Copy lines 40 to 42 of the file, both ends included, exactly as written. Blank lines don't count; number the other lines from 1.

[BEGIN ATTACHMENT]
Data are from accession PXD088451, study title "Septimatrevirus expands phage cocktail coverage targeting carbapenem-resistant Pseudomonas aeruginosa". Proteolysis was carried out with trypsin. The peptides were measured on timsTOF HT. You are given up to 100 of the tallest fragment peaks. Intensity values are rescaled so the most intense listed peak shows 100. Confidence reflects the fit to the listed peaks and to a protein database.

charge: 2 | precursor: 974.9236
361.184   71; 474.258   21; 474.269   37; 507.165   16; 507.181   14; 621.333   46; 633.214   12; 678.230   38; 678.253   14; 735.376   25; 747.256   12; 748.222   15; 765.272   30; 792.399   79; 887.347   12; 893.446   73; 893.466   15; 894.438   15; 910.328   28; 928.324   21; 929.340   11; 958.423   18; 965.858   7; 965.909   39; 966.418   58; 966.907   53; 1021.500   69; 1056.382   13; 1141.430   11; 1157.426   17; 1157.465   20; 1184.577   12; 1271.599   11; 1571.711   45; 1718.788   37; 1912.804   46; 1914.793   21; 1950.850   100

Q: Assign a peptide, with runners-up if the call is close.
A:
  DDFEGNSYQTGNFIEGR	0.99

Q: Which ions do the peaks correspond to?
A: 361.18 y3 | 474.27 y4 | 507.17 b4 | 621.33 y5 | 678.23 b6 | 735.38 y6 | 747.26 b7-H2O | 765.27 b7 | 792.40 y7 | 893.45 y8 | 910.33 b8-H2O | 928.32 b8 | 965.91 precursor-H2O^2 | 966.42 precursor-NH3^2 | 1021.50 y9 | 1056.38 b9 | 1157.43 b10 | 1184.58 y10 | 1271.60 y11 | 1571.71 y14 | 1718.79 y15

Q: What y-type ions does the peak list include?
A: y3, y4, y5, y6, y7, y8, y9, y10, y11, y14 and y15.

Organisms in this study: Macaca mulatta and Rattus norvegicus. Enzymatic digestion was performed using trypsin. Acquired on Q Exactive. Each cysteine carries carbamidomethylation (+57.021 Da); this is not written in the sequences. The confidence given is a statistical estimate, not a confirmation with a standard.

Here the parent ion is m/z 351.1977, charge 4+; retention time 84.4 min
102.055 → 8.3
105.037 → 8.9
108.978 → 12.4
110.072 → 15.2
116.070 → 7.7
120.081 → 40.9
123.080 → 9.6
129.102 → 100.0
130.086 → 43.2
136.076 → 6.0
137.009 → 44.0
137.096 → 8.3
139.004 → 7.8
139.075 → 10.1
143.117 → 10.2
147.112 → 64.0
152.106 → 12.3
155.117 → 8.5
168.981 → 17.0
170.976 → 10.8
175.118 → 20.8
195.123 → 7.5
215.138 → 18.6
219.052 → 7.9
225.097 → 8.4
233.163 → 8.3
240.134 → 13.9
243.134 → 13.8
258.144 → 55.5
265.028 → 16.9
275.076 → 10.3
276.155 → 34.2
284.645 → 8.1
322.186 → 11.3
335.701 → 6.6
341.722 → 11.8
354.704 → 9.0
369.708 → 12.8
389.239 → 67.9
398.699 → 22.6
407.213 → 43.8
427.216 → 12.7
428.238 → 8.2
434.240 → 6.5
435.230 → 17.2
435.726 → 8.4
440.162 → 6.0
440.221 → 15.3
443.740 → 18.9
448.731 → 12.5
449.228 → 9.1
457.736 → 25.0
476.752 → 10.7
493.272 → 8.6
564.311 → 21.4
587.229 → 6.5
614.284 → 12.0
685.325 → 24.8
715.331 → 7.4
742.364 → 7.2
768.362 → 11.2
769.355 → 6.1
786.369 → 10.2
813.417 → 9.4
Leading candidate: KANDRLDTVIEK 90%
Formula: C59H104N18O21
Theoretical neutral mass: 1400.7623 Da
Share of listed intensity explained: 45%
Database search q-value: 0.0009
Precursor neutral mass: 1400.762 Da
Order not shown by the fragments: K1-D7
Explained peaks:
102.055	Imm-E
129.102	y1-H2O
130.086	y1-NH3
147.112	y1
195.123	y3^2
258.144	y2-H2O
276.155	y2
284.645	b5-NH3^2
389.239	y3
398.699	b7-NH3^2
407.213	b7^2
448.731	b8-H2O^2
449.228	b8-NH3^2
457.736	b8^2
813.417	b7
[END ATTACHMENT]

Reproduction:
243.134 → 13.8
258.144 → 55.5
265.028 → 16.9